Language: All submissions must be made in good literary English. If the author's mother-tongue is not English, then they should have the article properly translated, or (at the very least) checked out by someone with English as their mother-tongue. The translation or corrections should be done by a competent, natural English-speaker, ideally with some familiarity of the topic.
Please Note: The author's own translations are nearly always insufficient. Articles submitted in poor English, or with poor translations into English, may well be rejected - purely on those grounds, rather than on any other grounds. However, if the article shows sufficient merit and the mistakes are relatively small, the IJP editors reserve the right to charge an 'English-language' editing fee. This fee is up to a maximum of €250.00 for an (about) 5,000 word article; or at a rate of about €50.00 per hour, or €50.00 per 1,000 words. If extensive pre-publication editing, layout and preparation of references is needed, this can also be charged at the same rate. Publishing in a Language - other than One's Own: Being an 'international' journal, we are very aware of many of the difficulties faced by authors who wish to publish in a language other than their own 'mother-tongue': i.e. usually in "English". As an 'international' journal, we wholeheartedly welcome such submissions. We are sorry that we cannot communicate with you in your language. We always try to use clear and concise English in all our communications: so, if you do not understand something, or you wish us to clarify something in our communications, please just ask!
The author will be consulted first about any such potential charges, and would need to agree to these charges prior to the submission being accepted. There are - as mentioned (above) - no other charges or fees for publication in the Journal.
We also ask our reviewers (many of whom also have English as a second-language) to be clear and concise in their review and especially in any comments for the author(s).
Additionally, we will probably/often 'suggest' some minor corrections - usually to punctuation, style, word order, syntax, etc. - at some stage during the editorial process (usually in red text), so as to make your article more easily readable by others, who often also have English as their second language. We will always ask if these 'suggestions' are acceptable to you, as it has to remain 'your' article. If they are, please convert the red text 'suggestions' into black text.
Rejection Rates: Please be informed that current research suggests that about 9 out of every 10 research papers (globally) face rejection from high-impact, 'scholarly' journals - such is their prestige and how they maintain it. It has also been confirmed that other journals, who aim to achieve a high impact standard, tend to follow suit - i.e. high rejection (low acceptance) rates are therefore considered (by some) to be desirable.
We take a slightly different view: (a) we try hard to help you to make the best out of your article; and (b) we also want to be 'seen' to be selective, i.e. to have a 'reasonably high' rejection rate.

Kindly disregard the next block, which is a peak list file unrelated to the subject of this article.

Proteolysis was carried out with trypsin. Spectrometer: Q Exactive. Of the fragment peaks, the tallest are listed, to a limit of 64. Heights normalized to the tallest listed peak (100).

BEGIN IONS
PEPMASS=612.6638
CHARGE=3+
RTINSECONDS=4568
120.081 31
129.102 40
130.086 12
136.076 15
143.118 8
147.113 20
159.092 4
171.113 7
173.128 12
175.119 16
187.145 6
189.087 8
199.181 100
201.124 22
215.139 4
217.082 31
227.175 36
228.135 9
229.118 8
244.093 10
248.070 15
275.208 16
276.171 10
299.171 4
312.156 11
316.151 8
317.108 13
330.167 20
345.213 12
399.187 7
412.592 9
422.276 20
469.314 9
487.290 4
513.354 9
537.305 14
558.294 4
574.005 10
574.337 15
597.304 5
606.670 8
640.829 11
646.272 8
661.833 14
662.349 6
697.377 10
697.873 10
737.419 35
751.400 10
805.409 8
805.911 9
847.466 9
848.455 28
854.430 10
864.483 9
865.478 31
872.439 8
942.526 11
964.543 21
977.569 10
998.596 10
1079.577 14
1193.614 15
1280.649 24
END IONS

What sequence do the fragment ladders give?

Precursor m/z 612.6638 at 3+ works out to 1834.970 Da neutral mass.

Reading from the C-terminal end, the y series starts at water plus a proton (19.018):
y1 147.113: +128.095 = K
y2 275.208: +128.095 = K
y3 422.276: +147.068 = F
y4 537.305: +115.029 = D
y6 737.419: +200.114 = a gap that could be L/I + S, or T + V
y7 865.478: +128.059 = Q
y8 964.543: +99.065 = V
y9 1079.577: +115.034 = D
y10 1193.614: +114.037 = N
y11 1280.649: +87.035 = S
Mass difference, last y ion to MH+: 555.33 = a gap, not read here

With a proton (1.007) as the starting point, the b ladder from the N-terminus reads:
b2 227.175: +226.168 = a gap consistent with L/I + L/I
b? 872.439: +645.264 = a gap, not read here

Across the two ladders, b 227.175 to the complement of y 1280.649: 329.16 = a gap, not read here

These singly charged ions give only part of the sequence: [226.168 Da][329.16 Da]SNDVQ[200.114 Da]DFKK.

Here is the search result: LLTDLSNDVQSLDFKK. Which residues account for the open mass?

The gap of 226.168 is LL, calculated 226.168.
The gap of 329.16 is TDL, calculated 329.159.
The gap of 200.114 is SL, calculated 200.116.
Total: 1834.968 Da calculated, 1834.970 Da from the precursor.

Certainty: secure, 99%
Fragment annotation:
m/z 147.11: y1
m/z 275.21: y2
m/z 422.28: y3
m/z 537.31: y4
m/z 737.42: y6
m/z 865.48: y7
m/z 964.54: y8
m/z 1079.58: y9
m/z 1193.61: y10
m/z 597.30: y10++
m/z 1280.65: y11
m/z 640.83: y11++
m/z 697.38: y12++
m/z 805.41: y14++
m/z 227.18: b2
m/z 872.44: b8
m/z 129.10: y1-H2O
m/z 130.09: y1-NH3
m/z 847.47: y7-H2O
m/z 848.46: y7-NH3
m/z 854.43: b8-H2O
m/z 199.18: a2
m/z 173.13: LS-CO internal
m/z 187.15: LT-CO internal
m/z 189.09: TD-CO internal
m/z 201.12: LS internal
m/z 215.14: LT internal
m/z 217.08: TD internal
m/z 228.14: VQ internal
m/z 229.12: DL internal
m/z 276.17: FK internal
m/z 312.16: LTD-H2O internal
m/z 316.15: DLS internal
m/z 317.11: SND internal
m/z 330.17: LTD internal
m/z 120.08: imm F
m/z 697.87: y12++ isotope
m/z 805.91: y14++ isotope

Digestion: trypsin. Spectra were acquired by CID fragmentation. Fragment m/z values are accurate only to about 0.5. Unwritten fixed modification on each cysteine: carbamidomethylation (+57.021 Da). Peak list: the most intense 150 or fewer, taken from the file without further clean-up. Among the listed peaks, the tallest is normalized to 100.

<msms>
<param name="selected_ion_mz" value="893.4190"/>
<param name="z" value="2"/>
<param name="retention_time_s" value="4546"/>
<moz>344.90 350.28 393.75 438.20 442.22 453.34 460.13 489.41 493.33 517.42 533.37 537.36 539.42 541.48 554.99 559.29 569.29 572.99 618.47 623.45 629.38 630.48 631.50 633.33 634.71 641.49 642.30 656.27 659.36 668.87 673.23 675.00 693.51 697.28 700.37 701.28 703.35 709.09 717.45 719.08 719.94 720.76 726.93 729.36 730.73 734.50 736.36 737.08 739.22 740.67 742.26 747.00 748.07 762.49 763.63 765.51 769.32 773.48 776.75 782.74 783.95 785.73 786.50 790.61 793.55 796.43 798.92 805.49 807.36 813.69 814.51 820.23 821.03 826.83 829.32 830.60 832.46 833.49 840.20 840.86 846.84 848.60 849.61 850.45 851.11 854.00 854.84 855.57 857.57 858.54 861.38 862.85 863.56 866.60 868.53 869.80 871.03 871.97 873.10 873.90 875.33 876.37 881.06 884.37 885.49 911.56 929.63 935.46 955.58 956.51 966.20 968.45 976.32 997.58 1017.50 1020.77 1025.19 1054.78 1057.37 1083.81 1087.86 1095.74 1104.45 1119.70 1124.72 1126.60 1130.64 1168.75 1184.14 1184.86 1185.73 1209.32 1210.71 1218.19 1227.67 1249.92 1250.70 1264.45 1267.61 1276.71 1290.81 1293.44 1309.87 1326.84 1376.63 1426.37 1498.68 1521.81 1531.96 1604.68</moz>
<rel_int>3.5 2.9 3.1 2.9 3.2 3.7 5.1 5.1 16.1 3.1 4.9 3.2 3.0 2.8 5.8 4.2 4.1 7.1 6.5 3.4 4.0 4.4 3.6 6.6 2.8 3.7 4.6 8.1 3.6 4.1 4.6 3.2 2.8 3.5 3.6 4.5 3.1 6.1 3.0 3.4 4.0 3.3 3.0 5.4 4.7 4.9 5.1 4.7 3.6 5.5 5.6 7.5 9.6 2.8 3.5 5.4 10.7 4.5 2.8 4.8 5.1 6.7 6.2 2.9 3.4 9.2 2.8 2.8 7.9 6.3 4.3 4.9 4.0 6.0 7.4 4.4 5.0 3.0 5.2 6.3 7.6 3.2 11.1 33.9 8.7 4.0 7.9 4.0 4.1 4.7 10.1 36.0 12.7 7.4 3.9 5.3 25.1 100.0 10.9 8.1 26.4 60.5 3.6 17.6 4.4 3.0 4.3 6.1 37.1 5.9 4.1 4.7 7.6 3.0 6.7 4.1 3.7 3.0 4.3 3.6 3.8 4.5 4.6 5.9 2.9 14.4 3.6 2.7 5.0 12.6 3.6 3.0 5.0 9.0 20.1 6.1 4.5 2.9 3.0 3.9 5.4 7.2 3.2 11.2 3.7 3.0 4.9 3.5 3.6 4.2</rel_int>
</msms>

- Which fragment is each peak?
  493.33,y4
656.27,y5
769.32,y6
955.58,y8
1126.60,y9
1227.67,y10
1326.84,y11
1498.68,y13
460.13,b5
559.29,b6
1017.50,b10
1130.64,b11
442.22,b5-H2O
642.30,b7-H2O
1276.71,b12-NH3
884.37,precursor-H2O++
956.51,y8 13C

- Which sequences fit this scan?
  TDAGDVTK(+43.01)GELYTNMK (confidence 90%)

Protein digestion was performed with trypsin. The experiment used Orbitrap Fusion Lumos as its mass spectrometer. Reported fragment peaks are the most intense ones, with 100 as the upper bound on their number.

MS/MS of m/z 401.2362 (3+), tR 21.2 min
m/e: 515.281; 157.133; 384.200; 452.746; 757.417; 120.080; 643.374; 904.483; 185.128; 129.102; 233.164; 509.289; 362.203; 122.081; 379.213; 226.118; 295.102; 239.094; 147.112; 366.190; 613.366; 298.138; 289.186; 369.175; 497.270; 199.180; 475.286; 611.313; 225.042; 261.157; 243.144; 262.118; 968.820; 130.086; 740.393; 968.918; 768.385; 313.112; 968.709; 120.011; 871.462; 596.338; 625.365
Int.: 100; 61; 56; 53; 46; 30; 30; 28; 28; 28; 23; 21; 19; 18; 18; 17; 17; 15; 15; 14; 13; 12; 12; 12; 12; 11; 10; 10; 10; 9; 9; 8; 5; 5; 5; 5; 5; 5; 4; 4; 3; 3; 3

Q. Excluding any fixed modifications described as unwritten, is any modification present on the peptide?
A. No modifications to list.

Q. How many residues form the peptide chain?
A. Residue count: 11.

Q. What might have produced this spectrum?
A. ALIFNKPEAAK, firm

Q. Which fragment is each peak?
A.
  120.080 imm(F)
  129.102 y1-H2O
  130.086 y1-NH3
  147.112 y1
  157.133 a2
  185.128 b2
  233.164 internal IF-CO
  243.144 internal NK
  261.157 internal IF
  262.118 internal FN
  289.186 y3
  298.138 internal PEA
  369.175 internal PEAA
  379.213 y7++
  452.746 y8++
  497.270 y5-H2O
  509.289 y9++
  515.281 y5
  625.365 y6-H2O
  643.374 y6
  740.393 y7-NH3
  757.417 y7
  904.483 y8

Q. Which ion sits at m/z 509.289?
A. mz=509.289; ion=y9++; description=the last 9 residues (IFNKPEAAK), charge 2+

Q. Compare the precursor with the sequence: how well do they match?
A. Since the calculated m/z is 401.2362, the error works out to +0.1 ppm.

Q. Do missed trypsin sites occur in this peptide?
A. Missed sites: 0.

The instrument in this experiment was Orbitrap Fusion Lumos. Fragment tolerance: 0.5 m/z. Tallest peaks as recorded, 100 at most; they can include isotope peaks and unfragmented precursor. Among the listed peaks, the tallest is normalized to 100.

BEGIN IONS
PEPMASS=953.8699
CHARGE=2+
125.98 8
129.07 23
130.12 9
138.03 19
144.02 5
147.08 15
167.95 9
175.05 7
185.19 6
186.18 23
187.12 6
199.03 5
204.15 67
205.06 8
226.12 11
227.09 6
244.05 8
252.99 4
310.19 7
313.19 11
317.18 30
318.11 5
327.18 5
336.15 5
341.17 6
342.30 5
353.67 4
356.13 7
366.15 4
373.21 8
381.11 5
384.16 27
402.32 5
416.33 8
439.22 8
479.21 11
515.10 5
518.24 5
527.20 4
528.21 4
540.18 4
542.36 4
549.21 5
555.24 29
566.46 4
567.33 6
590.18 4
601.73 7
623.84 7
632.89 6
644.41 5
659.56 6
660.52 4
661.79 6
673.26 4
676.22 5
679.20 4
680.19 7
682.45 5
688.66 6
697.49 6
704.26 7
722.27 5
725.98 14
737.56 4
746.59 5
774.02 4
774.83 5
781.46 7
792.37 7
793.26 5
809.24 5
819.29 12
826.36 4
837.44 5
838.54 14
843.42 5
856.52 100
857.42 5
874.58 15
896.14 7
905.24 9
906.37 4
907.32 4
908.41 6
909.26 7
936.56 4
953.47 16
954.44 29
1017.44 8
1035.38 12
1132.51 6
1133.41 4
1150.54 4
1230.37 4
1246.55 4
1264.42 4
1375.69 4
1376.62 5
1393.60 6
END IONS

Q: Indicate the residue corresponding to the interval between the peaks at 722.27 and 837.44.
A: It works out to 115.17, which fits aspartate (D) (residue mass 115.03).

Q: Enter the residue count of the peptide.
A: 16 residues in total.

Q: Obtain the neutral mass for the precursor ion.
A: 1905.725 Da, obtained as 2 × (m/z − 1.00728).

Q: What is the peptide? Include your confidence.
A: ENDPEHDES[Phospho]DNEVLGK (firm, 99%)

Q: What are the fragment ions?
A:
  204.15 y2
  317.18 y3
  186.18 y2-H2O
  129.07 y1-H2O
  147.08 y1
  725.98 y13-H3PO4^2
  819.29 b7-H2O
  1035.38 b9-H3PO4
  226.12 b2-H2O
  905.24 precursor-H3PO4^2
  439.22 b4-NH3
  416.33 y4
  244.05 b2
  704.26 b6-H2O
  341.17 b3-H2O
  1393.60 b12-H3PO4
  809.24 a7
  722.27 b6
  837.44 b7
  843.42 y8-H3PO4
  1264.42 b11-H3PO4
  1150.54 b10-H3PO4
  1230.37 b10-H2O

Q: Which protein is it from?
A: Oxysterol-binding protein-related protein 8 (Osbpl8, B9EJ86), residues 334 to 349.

Some articles are rejected - not because of lack of merit - but because they are not about 'psychotherapy', but basically about counselling, or psychology, or psychiatry, or social work, or a (new) specialised form of therapy that is not really a 'psychotherapy'.
If - prior to any submission - you have any uncertainties about your article or about the research - you must get these clarified yourself, by getting an experienced mentor, or an informed professional colleague, to read through the article and 'critique' your work. This helps to ensure that the article - as submitted - is of a reasonably high standard. If the help and advice of your mentor or colleague is substantive, they make wish to be acknowedged as a co-author.
In return, it is, therefore, important to us that - as a professional writer/author in your particular field - you deserve to be published, without being rejected (perhaps almost out of hand). So, in order to accord you the respect that your article deserves, are pleased to give you some of our time and effort - as well: so, this is something of a collaborative process. You have done your best; we have reciprocated. Such editorial efforts are mainly in the area of: language, syntax, punctuation, presentation, etc. This is our speciality.
We therefore ask that you respect our efforts in reviewing and editing your research paper for any errors that might otherwise have caused a rejection, according to other journals' editorial policies.
This 'editorial assistance' does not make us a 'soft touch', or an 'easy path' to publication: for example: some authors have presented us with 'pseudo-scientific' research papers demonstrating the 'efficacy' (or effectiveness) of their particular method or modality: this sort of submission is now - in itself - a reason for rejection. We are dedicated to producing a journal of a very high standard. If you have a new method, go through the 'proper' hoops and get it externally validated by several different 'bodies'. The - and only then - consider publication.